Early life course predictors of young adults’ gambling

Abstract

This study examined the association between a wide range of factors and young adults' gambling. Data were from the Mater-University of Queensland Study of Pregnancy. The study is based on 3691 individuals for whom data were available on self-report gambling and gambling expenditure at the 21-year follow-up. Independent variables were measured at the baseline and 14-year follow-up. Adolescents who smoked cigarettes, exhibited externalizing problems, performed poorly at high school or experienced childhood sexual abuse were more likely to gamble or spend more money on gambling at 21 years. While it is uncertain whether early interventions for those individuals who start to use substances at an early age or face difficulties due to family circumstances will impact on rates of gambling, research should examine whether intervention programmes that target modifiable factors such as adolescent school performance and externalizing behaviour reduce later gambling.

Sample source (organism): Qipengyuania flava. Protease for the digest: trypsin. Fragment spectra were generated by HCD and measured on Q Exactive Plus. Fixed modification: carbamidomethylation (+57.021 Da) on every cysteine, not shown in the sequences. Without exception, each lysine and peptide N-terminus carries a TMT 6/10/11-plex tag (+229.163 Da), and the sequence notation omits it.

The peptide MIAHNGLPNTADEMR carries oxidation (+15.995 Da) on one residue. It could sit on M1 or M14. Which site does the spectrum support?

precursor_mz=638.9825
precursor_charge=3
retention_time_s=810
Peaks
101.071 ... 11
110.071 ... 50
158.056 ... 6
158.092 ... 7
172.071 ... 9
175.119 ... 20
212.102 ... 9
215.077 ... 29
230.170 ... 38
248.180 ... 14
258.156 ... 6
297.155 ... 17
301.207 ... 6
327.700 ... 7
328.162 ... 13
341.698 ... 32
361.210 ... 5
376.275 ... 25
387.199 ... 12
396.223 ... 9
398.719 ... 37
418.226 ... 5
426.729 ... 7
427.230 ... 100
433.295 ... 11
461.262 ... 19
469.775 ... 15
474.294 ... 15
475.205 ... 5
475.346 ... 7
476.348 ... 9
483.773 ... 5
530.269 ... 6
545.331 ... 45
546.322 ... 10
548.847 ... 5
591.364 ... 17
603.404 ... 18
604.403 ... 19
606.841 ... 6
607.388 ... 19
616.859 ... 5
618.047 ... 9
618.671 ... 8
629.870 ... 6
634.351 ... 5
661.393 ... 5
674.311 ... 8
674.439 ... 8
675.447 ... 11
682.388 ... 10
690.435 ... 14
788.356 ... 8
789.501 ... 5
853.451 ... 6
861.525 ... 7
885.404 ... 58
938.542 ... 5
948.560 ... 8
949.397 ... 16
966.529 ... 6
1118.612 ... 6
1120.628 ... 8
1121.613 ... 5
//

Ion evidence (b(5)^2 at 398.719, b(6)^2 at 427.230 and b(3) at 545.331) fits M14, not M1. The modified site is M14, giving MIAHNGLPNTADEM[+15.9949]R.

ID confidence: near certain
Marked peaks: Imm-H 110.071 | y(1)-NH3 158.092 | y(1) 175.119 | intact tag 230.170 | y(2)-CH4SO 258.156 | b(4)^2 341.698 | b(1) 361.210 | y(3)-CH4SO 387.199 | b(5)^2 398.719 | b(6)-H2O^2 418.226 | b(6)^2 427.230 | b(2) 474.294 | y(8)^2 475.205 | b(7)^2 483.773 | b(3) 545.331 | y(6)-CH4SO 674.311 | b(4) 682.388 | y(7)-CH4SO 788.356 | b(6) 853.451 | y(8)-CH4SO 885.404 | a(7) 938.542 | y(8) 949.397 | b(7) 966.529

Problem with this document? Please report it to us.